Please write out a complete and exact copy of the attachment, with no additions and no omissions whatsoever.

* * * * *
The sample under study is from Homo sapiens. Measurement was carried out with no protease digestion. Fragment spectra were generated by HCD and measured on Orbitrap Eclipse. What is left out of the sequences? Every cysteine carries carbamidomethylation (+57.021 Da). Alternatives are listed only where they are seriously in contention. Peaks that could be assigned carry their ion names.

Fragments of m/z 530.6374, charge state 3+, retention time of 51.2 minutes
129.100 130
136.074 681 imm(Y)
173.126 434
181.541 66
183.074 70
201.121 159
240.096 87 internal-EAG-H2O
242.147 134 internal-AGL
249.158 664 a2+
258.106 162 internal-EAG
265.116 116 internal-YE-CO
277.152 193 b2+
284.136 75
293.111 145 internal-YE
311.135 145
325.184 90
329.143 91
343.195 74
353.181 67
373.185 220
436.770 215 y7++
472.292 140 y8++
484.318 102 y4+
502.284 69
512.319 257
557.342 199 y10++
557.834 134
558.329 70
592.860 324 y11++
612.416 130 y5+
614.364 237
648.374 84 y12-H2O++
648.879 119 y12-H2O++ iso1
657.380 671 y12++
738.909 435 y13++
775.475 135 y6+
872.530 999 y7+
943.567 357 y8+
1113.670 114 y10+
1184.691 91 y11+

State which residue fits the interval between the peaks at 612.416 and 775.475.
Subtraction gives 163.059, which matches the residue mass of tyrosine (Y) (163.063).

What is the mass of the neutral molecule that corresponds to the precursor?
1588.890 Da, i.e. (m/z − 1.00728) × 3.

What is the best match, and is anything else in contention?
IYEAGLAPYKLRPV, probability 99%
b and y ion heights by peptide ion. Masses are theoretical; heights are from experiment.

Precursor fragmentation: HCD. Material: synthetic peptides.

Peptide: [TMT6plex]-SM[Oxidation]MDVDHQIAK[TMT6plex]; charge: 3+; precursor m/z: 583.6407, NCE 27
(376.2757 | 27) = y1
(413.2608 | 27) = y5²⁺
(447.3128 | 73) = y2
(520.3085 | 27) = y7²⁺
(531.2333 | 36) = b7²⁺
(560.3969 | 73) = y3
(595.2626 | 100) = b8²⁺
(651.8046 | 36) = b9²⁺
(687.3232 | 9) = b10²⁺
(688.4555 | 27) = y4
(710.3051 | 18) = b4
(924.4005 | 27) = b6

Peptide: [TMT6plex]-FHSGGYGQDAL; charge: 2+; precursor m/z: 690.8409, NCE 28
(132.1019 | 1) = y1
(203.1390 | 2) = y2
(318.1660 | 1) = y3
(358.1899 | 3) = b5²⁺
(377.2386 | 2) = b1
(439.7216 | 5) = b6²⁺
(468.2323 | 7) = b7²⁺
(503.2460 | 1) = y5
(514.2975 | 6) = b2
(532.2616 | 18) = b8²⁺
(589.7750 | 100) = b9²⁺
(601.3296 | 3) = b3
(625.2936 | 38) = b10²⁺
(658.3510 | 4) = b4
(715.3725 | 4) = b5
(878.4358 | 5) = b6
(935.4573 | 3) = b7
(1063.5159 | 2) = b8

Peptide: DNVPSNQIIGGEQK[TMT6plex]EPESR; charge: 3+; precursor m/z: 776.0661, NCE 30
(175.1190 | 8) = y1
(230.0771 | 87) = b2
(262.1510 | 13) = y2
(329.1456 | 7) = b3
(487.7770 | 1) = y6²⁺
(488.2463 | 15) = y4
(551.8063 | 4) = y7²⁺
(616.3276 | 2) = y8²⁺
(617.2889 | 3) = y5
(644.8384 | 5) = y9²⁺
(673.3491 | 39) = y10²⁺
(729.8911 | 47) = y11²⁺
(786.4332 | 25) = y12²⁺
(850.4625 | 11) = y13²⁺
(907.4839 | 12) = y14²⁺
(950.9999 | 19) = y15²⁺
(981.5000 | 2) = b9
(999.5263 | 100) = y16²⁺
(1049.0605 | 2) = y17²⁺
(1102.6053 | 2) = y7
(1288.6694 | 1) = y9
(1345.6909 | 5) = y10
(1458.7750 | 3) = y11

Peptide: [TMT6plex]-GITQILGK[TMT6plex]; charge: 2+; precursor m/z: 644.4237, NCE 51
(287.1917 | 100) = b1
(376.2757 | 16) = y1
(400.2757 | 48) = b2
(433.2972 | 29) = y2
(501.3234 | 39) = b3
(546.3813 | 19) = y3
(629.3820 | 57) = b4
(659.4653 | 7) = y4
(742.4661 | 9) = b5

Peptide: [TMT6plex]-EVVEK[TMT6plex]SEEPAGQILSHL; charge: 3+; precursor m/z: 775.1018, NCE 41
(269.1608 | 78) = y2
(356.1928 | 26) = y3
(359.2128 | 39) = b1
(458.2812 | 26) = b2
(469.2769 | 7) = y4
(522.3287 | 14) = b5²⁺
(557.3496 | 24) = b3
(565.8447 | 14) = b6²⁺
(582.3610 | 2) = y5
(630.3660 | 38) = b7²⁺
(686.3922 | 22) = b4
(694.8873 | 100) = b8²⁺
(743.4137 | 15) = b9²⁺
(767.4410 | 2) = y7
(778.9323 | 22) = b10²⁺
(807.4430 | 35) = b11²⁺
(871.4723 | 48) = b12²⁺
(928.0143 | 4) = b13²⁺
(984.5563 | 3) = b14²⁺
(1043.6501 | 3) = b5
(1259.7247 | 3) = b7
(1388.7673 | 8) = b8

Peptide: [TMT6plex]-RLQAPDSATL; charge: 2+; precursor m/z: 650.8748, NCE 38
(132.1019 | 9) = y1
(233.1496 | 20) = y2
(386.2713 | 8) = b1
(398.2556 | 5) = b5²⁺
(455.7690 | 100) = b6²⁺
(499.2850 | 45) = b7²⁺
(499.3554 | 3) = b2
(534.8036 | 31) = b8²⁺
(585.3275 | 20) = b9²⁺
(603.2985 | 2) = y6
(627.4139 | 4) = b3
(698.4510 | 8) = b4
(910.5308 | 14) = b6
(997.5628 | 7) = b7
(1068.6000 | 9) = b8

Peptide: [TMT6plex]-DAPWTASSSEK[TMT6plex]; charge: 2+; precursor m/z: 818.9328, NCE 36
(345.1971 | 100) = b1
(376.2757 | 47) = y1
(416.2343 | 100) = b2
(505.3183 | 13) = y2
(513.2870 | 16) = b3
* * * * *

The sample under study is from Homo sapiens. Measurement was carried out with no protease digestion. Fragment spectra were generated by HCD and measured on Orbitrap Eclipse. What is left out of the sequences? Every cysteine carries carbamidomethylation (+57.021 Da). Alternatives are listed only where they are seriously in contention. Peaks that could be assigned carry their ion names.

Fragments of m/z 530.6374, charge state 3+, retention time of 51.2 minutes
129.100 130
136.074 681 imm(Y)
173.126 434
181.541 66
183.074 70
201.121 159
240.096 87 internal-EAG-H2O
242.147 134 internal-AGL
249.158 664 a2+
258.106 162 internal-EAG
265.116 116 internal-YE-CO
277.152 193 b2+
284.136 75
293.111 145 internal-YE
311.135 145
325.184 90
329.143 91
343.195 74
353.181 67
373.185 220
436.770 215 y7++
472.292 140 y8++
484.318 102 y4+
502.284 69
512.319 257
557.342 199 y10++
557.834 134
558.329 70
592.860 324 y11++
612.416 130 y5+
614.364 237
648.374 84 y12-H2O++
648.879 119 y12-H2O++ iso1
657.380 671 y12++
738.909 435 y13++
775.475 135 y6+
872.530 999 y7+
943.567 357 y8+
1113.670 114 y10+
1184.691 91 y11+

State which residue fits the interval between the peaks at 612.416 and 775.475.
Subtraction gives 163.059, which matches the residue mass of tyrosine (Y) (163.063).

What is the mass of the neutral molecule that corresponds to the precursor?
1588.890 Da, i.e. (m/z − 1.00728) × 3.

What is the best match, and is anything else in contention?
IYEAGLAPYKLRPV, probability 99%
b and y ion heights by peptide ion. Masses are theoretical; heights are from experiment.

Precursor fragmentation: HCD. Material: synthetic peptides.

Peptide: [TMT6plex]-SM[Oxidation]MDVDHQIAK[TMT6plex]; charge: 3+; precursor m/z: 583.6407, NCE 27
(376.2757 | 27) = y1
(413.2608 | 27) = y5²⁺
(447.3128 | 73) = y2
(520.3085 | 27) = y7²⁺
(531.2333 | 36) = b7²⁺
(560.3969 | 73) = y3
(595.2626 | 100) = b8²⁺
(651.8046 | 36) = b9²⁺
(687.3232 | 9) = b10²⁺
(688.4555 | 27) = y4
(710.3051 | 18) = b4
(924.4005 | 27) = b6

Peptide: [TMT6plex]-FHSGGYGQDAL; charge: 2+; precursor m/z: 690.8409, NCE 28
(132.1019 | 1) = y1
(203.1390 | 2) = y2
(318.1660 | 1) = y3
(358.1899 | 3) = b5²⁺
(377.2386 | 2) = b1
(439.7216 | 5) = b6²⁺
(468.2323 | 7) = b7²⁺
(503.2460 | 1) = y5
(514.2975 | 6) = b2
(532.2616 | 18) = b8²⁺
(589.7750 | 100) = b9²⁺
(601.3296 | 3) = b3
(625.2936 | 38) = b10²⁺
(658.3510 | 4) = b4
(715.3725 | 4) = b5
(878.4358 | 5) = b6
(935.4573 | 3) = b7
(1063.5159 | 2) = b8

Peptide: DNVPSNQIIGGEQK[TMT6plex]EPESR; charge: 3+; precursor m/z: 776.0661, NCE 30
(175.1190 | 8) = y1
(230.0771 | 87) = b2
(262.1510 | 13) = y2
(329.1456 | 7) = b3
(487.7770 | 1) = y6²⁺
(488.2463 | 15) = y4
(551.8063 | 4) = y7²⁺
(616.3276 | 2) = y8²⁺
(617.2889 | 3) = y5
(644.8384 | 5) = y9²⁺
(673.3491 | 39) = y10²⁺
(729.8911 | 47) = y11²⁺
(786.4332 | 25) = y12²⁺
(850.4625 | 11) = y13²⁺
(907.4839 | 12) = y14²⁺
(950.9999 | 19) = y15²⁺
(981.5000 | 2) = b9
(999.5263 | 100) = y16²⁺
(1049.0605 | 2) = y17²⁺
(1102.6053 | 2) = y7
(1288.6694 | 1) = y9
(1345.6909 | 5) = y10
(1458.7750 | 3) = y11

Peptide: [TMT6plex]-GITQILGK[TMT6plex]; charge: 2+; precursor m/z: 644.4237, NCE 51
(287.1917 | 100) = b1
(376.2757 | 16) = y1
(400.2757 | 48) = b2
(433.2972 | 29) = y2
(501.3234 | 39) = b3
(546.3813 | 19) = y3
(629.3820 | 57) = b4
(659.4653 | 7) = y4
(742.4661 | 9) = b5

Peptide: [TMT6plex]-EVVEK[TMT6plex]SEEPAGQILSHL; charge: 3+; precursor m/z: 775.1018, NCE 41
(269.1608 | 78) = y2
(356.1928 | 26) = y3
(359.2128 | 39) = b1
(458.2812 | 26) = b2
(469.2769 | 7) = y4
(522.3287 | 14) = b5²⁺
(557.3496 | 24) = b3
(565.8447 | 14) = b6²⁺
(582.3610 | 2) = y5
(630.3660 | 38) = b7²⁺
(686.3922 | 22) = b4
(694.8873 | 100) = b8²⁺
(743.4137 | 15) = b9²⁺
(767.4410 | 2) = y7
(778.9323 | 22) = b10²⁺
(807.4430 | 35) = b11²⁺
(871.4723 | 48) = b12²⁺
(928.0143 | 4) = b13²⁺
(984.5563 | 3) = b14²⁺
(1043.6501 | 3) = b5
(1259.7247 | 3) = b7
(1388.7673 | 8) = b8

Peptide: [TMT6plex]-RLQAPDSATL; charge: 2+; precursor m/z: 650.8748, NCE 38
(132.1019 | 9) = y1
(233.1496 | 20) = y2
(386.2713 | 8) = b1
(398.2556 | 5) = b5²⁺
(455.7690 | 100) = b6²⁺
(499.2850 | 45) = b7²⁺
(499.3554 | 3) = b2
(534.8036 | 31) = b8²⁺
(585.3275 | 20) = b9²⁺
(603.2985 | 2) = y6
(627.4139 | 4) = b3
(698.4510 | 8) = b4
(910.5308 | 14) = b6
(997.5628 | 7) = b7
(1068.6000 | 9) = b8

Peptide: [TMT6plex]-DAPWTASSSEK[TMT6plex]; charge: 2+; precursor m/z: 818.9328, NCE 36
(345.1971 | 100) = b1
(376.2757 | 47) = y1
(416.2343 | 100) = b2
(505.3183 | 13) = y2
(513.2870 | 16) = b3